Will wearables ever accurately measure blood pressure?
Consumer wearable manufacturers have sought for years to find a way to measure blood pressure at the wrist to a clinical standard. Valencell co-founder and president Dr Steven LeBoeuf talks to Natalie Healey about the technologies companies are trailing to make blood pressure monitoring more convenient.
Every year, 9.4 million people die from complications related to high blood pressure, according to the World Health Organization. But many people with hypertension aren’t even aware they have it.
You only know whether your numbers are on the high side if you get your blood pressure checked regularly. Doctors do this with a traditional arm cuff reader – and similar products are also available for home use – but such devices have limitations.
Research published in the International Journal of Preventive Medicine suggests at-home blood pressure cuffs can lead to errors due to ill-fitting bands and improper arm positioning. In a medical setting, ‘white coat syndrome’ (where a patient’s blood pressure is elevated from the stress of being in a medical setting) is a common problem.
The arm cuff device is also not well designed for larger patients. Many health tech companies are now exploring more convenient ways for people to measure their blood pressure using wearable technology.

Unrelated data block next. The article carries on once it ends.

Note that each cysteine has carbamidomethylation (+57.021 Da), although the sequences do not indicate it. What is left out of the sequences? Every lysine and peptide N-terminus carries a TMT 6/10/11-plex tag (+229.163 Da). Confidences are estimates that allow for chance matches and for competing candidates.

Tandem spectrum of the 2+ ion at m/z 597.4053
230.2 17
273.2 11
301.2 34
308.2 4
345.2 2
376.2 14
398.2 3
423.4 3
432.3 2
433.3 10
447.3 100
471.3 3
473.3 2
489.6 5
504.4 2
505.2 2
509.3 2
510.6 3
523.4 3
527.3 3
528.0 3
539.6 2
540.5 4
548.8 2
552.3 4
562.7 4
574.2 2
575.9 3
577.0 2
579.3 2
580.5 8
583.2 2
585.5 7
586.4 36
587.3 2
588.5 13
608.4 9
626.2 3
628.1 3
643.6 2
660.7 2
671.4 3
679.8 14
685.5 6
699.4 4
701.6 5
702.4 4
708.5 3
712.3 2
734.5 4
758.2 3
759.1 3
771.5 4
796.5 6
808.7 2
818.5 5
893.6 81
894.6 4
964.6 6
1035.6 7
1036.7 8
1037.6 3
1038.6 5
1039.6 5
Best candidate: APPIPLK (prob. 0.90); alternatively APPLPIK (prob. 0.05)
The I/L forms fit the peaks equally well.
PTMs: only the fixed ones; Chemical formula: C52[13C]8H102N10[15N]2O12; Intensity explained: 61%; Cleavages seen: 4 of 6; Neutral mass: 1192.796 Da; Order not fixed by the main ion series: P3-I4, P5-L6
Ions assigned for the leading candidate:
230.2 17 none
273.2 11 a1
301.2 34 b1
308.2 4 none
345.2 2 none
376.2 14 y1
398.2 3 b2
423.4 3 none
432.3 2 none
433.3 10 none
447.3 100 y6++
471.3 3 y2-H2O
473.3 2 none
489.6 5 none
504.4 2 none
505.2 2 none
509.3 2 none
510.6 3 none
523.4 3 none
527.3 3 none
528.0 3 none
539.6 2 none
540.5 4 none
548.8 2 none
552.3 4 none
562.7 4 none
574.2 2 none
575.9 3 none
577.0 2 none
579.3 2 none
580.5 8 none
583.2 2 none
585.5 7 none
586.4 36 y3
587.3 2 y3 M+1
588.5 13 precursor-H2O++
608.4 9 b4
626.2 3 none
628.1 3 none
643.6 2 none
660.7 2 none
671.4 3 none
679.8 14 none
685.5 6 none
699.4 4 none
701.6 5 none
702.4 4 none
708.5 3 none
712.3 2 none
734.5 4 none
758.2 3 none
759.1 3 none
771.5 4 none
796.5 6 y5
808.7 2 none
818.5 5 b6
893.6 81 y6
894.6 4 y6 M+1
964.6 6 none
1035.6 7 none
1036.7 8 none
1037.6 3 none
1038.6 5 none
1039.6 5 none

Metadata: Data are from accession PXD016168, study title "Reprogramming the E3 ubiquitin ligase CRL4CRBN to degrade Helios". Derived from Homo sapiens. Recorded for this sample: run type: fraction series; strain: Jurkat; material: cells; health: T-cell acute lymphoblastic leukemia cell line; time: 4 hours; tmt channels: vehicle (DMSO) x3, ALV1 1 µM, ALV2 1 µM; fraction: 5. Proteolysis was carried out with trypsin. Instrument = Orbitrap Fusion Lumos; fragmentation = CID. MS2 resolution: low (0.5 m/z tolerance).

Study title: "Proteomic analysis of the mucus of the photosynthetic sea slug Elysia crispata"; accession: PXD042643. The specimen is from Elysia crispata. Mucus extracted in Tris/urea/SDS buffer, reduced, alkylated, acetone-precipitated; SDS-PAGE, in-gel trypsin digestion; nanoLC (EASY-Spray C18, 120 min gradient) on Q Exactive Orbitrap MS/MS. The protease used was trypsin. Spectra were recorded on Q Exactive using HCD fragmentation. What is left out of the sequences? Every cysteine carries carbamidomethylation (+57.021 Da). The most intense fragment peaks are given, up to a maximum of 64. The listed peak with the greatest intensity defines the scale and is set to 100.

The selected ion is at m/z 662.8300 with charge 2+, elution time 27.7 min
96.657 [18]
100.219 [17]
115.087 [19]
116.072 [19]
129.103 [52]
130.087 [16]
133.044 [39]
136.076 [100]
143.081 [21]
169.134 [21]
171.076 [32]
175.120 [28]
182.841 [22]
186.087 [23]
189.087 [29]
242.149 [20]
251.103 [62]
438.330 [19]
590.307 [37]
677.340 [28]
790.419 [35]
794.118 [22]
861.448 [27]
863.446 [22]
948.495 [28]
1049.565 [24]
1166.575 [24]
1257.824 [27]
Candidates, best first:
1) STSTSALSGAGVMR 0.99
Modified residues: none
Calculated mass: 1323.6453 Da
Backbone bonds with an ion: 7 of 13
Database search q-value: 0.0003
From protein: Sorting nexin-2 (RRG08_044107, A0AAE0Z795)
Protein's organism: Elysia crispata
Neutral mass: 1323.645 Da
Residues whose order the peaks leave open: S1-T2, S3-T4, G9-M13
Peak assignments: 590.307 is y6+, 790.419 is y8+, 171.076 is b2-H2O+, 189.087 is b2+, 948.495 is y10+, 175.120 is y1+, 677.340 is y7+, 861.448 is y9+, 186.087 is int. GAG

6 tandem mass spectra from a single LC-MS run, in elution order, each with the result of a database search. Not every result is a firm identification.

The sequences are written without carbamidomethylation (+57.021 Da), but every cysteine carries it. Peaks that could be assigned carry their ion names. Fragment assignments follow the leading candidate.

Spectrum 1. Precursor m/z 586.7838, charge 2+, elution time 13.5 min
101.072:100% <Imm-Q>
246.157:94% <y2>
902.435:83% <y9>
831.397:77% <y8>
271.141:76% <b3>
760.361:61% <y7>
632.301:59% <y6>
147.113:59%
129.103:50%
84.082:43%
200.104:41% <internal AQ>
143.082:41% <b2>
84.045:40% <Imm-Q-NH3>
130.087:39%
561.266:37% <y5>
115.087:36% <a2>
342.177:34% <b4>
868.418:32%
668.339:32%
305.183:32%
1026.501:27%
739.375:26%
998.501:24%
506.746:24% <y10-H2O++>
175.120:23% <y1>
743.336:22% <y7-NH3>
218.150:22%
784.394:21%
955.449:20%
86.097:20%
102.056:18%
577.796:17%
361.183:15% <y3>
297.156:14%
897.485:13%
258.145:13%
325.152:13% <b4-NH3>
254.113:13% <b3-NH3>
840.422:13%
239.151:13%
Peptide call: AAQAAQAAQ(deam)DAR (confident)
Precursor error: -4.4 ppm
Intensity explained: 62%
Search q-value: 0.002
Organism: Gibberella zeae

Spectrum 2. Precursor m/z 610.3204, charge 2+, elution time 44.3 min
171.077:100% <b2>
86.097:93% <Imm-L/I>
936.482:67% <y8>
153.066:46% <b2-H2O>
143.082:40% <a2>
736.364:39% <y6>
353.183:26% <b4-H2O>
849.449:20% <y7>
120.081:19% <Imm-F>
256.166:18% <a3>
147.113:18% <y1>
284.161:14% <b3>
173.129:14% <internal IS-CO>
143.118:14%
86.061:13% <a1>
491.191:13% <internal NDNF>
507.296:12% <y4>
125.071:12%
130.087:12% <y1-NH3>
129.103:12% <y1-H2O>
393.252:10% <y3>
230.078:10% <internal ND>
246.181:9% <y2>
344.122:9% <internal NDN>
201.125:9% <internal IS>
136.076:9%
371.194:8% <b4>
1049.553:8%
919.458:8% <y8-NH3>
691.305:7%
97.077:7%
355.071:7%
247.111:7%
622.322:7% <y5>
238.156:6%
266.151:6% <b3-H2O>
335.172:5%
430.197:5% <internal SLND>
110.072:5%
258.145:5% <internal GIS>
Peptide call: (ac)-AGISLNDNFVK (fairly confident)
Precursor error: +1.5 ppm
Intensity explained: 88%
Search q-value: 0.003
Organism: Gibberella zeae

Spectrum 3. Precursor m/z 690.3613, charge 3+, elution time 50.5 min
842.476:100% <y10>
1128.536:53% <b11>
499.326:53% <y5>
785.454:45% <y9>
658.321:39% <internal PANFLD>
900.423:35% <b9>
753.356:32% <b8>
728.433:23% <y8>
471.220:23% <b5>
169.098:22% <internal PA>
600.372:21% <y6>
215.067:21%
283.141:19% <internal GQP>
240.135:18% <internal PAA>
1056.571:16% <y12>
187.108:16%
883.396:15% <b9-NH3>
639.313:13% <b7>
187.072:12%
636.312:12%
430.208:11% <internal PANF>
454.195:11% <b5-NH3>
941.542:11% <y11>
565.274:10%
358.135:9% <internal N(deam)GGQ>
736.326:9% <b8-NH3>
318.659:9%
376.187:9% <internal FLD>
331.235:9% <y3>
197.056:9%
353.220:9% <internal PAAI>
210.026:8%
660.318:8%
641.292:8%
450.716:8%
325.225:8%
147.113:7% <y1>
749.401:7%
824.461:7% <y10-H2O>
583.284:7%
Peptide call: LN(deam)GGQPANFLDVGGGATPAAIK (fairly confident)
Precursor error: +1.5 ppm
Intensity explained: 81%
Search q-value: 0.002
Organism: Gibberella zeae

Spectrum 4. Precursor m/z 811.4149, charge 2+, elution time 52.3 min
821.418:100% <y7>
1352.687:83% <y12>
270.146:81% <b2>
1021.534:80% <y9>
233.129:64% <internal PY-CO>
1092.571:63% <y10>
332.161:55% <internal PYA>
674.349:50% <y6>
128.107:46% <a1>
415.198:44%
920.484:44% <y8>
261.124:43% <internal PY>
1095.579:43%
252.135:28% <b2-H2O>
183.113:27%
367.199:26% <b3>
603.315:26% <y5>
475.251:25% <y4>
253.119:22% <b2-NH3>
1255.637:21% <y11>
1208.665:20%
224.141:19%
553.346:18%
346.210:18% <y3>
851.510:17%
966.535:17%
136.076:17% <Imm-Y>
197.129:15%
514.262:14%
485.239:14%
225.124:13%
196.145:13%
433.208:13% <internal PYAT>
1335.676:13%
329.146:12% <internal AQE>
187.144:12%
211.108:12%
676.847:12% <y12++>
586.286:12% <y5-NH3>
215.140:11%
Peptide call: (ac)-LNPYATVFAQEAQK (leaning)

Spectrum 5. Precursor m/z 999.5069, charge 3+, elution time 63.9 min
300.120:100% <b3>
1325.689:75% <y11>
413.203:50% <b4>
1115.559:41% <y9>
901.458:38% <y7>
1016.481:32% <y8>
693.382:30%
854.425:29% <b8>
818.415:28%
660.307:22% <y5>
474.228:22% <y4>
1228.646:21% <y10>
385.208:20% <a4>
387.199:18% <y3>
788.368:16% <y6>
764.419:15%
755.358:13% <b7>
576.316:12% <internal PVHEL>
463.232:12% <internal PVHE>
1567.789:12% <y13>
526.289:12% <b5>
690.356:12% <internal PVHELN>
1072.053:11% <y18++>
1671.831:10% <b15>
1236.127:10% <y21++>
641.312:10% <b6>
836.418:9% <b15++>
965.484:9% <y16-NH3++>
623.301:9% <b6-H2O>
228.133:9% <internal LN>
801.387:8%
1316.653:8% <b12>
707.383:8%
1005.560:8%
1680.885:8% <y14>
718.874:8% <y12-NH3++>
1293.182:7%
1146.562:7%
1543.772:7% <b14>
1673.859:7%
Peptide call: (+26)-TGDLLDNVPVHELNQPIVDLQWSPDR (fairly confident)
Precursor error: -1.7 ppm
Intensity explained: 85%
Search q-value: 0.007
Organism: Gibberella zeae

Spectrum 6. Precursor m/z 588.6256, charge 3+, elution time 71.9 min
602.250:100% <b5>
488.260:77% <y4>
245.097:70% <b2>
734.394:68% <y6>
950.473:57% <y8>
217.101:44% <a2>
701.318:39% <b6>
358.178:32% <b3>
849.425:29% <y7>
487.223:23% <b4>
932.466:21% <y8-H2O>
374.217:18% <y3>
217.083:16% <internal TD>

In April 2021, Fitbit announced a trial to determine whether its smartwatches can accurately detect hypertension. Preliminary research suggests the device can be used to measure blood pressure from the wrist, but the new study will extend those findings to a larger population.
The company acknowledges that although there is great interest in monitoring blood pressure using wearables, this method has not yet been properly validated. Wrist measurements have so far failed to prove as accurate as those from a cuff. Fitbit users in the US who are at least 20 years old are participating in the study.
Fitbit is not alone in trying to find less intrusive ways for people to measure their blood pressure. For instance, Samsung’s new Galaxy Watch uses optical heart rate sensors to measure blood pressure at the wrist, but users still have to calibrate the feature using a cuff every four weeks.
Dr Steven LeBoeuf is co-founder of Valencell, a company that makes biometric sensors for consumer tech companies. In early 2021, Valencell announced its cuffless blood pressure technology could be used in devices worn on the finger and wrist, such as a smartwatch or pulse oximeter finger clip.
The company says the technology is the first commercially available sensor to enable blood pressure readings throughout the day with the same accuracy as a cuff device. The announcement follows findings in January 2020 that its sensors could identify hypertension with 89% accuracy when used in hearing aids or earbuds.
This article appeared in Medical Technology Magazine. We encourage you to read the full article here.